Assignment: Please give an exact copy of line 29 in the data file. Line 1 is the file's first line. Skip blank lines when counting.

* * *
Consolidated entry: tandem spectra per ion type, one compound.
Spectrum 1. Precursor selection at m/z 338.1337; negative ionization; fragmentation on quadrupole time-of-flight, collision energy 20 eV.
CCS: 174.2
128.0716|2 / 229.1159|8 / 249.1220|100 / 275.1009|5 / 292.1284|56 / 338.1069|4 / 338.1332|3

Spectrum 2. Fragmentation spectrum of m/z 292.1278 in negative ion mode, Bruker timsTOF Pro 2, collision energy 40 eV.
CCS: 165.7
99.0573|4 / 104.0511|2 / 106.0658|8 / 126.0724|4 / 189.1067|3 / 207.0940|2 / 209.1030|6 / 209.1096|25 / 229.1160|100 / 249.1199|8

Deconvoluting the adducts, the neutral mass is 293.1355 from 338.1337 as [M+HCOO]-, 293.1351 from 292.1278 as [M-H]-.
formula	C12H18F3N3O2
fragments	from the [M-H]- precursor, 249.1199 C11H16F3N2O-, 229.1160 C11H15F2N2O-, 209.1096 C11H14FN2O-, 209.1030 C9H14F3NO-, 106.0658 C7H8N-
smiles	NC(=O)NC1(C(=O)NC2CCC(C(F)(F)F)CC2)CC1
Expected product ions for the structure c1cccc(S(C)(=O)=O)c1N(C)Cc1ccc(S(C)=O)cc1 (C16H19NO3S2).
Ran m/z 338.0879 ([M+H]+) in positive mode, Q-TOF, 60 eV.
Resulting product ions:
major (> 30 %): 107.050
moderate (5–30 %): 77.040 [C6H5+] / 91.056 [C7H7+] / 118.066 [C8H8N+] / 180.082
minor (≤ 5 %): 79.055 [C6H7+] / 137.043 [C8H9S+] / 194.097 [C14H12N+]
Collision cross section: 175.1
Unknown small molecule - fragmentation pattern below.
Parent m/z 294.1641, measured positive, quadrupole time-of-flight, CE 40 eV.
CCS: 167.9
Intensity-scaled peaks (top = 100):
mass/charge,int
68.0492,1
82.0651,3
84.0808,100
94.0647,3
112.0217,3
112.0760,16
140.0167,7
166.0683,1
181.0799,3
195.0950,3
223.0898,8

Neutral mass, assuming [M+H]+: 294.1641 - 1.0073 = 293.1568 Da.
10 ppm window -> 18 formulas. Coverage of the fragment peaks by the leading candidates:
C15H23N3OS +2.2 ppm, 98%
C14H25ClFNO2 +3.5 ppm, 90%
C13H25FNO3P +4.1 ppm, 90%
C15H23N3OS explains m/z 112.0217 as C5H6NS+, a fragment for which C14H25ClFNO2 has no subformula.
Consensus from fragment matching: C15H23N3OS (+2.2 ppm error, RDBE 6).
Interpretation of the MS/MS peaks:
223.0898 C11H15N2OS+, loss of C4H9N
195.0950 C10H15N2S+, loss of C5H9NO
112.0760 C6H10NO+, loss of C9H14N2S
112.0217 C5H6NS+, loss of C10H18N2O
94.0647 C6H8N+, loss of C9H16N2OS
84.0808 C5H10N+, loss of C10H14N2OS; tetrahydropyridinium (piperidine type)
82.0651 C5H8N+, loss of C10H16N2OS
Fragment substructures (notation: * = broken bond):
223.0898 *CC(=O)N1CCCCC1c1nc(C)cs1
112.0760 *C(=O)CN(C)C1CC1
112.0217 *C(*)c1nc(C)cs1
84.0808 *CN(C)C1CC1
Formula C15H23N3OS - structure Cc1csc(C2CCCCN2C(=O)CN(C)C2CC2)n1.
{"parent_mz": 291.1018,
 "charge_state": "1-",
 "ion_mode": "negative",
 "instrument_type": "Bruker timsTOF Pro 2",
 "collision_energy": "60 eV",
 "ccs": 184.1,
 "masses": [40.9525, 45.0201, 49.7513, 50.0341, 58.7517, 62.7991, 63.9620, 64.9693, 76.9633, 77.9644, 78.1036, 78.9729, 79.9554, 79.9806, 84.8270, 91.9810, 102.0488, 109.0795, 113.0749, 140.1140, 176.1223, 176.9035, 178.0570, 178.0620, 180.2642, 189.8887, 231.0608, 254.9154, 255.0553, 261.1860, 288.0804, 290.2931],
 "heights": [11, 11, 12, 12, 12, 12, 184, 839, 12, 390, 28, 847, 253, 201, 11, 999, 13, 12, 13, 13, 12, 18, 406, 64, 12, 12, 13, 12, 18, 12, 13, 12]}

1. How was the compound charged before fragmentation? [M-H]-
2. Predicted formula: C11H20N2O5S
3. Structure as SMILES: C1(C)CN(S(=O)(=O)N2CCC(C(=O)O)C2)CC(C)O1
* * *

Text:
112.0760,16